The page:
He was a vital part of the story of both Boise State University and the city of Boise, and he will be missed. I know I speak for all of as at Boise State when I offer Nancy and their three sons our deepest condolences.
Boise State political science students involved in community service benefit from a scholarship in his name. If you wish to honor Dr. Keiser here on campus, you may contribute to the Dr. John Keiser Public Affairs Scholarship or the John & Nancy Keiser Athletic Endowed Scholarship. You can give online at giving.boisestate.edu or by sending a check payable to the Boise State Foundation.
Original Sources: Quoted from Bob Kustra, 1/22/16, KTVB, 1/21/16
Justin Vaughn’s article titled “Otter Resolute in Policy Talk, Less Optimistic than Usual” was published by The Blue Review. In the article Vaughn discusses Otter’s annual State of the State Address that was held Monday, January 11th. During the speech Governor Otter laid out his policy priorities. Read Justin Vaughn’s full article here.
Original Sources: The Blue Review – 1/18/2016
Brian Wampler and Michael Touchton co-wrote a piece for The Washington Post in 2014 about the benefits of democratizing city budgets in Brazil. The article, “Brazil let its citizens make decisions about city budgets. Here’s what happened.”, focuses on the benefits of “participatory institutions”. Their article caught the attention of two Brazilian newspapers and Brazil’s presidential office, and has received praise from The Chronicles of Higher Education.
Mike Touchton authored an article in the Washington Post titled “Free and fair elections attract investment, no matter who’s elected. Here’s why”. In his article he takes a look at two “illiberal” democracies that recently held relatively free and fair elections, Argentina and Venezuela, and provides theories as to why. Read Mike Touchton’s full article here.
Brain Wampler gave three talks during the first week of December. The first was to the Global Initiative for Fiscal Transparency at its annual Stewards meeting in Washington, D.C., the second was to the Arizona State University’s School of Public Service, and the third was for a conference that focused on participatory democracy, civic engagement and citizenship education that was hosted by ASU. Read more about Brain Wampler’s talks here.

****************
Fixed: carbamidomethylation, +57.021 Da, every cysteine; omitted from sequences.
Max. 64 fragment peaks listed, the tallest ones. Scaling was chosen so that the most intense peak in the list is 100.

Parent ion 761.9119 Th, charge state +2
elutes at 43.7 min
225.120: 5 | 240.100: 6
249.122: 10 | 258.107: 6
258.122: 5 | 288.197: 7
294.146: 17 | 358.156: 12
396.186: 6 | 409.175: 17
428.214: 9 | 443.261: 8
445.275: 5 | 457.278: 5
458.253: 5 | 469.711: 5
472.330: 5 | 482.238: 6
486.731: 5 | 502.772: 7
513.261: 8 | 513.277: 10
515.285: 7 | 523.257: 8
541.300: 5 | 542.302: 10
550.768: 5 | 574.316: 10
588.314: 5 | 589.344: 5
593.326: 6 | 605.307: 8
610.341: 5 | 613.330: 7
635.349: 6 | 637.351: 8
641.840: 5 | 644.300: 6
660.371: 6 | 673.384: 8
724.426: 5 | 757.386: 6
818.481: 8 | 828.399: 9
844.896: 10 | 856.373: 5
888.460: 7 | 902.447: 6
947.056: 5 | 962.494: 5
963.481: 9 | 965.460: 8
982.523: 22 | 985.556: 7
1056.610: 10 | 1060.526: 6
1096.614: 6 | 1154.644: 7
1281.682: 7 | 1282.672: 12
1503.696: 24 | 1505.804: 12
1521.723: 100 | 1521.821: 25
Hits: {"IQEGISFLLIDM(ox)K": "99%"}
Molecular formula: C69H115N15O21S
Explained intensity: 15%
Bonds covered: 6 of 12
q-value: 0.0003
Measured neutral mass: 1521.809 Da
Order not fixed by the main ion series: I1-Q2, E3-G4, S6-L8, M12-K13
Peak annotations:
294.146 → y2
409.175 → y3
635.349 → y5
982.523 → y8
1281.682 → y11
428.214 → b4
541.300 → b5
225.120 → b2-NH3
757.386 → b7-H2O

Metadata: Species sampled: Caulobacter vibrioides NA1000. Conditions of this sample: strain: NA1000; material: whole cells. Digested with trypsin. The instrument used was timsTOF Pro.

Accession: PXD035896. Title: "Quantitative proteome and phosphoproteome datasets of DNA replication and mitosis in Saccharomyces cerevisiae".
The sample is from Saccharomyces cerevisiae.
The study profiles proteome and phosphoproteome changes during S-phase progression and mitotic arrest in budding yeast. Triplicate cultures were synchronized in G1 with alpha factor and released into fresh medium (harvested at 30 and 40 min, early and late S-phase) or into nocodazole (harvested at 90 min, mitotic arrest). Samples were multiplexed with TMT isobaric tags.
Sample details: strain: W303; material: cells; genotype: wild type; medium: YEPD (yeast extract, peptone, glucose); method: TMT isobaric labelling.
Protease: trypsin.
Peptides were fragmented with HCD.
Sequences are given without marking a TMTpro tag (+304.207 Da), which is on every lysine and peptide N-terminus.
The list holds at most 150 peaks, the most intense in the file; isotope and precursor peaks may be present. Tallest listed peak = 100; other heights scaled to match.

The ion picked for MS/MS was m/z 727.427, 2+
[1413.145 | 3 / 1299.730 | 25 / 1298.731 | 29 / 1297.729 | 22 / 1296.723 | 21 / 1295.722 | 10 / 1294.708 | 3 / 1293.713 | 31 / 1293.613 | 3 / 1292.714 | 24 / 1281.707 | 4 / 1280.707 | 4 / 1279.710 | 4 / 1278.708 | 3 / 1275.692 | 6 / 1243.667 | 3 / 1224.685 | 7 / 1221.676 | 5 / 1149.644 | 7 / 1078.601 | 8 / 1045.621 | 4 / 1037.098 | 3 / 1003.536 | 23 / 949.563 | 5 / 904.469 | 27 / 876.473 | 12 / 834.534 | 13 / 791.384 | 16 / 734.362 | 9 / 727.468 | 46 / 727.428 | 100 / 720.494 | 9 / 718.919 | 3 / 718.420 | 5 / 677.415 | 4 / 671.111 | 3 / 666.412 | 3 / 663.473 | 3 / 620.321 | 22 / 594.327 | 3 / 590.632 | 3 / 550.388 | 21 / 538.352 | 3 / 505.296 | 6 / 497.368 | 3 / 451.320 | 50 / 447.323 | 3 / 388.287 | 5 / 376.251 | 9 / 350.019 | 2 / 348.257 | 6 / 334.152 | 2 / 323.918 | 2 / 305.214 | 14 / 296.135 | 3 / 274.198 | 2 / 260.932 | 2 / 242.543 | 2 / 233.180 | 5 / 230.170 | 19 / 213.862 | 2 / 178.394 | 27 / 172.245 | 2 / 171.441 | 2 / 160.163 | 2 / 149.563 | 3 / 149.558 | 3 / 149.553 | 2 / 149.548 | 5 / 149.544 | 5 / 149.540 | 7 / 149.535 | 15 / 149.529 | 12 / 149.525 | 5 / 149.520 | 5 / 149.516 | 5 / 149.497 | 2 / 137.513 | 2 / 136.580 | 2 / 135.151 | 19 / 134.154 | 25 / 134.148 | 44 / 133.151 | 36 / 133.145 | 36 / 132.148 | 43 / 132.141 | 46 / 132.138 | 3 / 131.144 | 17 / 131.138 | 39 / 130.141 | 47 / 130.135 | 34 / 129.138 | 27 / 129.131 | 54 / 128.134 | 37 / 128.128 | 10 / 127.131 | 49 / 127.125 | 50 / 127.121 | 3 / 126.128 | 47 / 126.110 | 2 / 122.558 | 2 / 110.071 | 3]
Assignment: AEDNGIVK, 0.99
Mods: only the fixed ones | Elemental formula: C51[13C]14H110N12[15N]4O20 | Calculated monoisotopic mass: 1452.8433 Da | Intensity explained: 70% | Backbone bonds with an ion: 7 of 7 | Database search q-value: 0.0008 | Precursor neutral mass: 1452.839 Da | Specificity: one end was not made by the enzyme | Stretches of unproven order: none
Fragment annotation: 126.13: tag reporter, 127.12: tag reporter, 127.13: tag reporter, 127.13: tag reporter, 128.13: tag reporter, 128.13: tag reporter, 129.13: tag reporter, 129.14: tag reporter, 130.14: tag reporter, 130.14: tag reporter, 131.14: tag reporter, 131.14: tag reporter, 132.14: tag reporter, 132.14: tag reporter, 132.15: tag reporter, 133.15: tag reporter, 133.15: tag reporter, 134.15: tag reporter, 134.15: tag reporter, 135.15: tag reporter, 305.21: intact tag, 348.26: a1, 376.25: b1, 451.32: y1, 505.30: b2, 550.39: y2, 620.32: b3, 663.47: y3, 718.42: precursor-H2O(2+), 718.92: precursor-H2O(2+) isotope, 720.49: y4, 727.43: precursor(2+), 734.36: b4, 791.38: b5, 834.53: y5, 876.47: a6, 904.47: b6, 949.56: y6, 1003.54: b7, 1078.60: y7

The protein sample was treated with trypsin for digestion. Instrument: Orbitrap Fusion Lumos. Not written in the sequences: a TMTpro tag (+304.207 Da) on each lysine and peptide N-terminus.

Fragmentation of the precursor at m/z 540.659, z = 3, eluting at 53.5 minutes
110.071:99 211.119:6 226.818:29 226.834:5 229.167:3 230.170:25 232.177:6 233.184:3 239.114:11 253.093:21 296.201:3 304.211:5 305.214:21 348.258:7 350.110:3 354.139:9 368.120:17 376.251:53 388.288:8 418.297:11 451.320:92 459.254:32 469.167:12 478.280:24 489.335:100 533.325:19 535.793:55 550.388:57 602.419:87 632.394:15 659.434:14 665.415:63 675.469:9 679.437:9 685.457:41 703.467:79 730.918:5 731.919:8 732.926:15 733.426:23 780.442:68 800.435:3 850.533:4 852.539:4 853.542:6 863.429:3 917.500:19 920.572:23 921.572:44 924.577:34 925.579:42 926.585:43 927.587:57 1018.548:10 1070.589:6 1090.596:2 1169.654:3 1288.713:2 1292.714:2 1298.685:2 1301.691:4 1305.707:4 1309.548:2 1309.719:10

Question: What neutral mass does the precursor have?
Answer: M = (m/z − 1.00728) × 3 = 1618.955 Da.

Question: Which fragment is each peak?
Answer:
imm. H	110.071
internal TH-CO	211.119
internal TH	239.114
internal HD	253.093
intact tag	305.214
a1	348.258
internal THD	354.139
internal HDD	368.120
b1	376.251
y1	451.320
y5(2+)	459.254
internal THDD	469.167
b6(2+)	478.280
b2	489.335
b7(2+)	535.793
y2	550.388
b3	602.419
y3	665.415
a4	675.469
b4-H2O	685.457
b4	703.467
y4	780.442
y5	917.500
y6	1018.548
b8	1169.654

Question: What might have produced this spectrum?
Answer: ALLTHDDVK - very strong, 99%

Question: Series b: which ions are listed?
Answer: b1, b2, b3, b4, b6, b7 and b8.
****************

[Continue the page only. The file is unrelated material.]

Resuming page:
Original Source: The Update – 12/9/2015
Scott Yenor’s article titled “A Professor’s Take: College Student Protests Echo 1960s Protests” was published by The Daily Signal’s Education/Commentary feed. In his article he discusses recent student protests, specifically those of University of Missouri and Yale. Read Scott Yenor’s full article here.
Original Source: The Daily Signal – 11/17/2015
Scott Yenor’s article titled “Toward Plural Marriage: Understanding and Countering the Liberal Wringer” was published by The Witherspoon Institute’s “Public Discourse” feed. In his article he addresses the biases and moral teaching within the contemporary liberal perspective in regards to marriage and family life. Read the full article at the The Witherspoon Institute’s “Public Discourse” .
Original Source: The Witherspoon Institute – 12/7/2015
Founder of Boise State’s Blue Thunder Marching Band, Keith Stein passed away this weekend in his home at the age of 86. Keith’s impact on our university and students can be seen all throughout his life time, read more about Keith Stein’s life and legacy here.
Original Source: Boise State News Update – 11/9/2015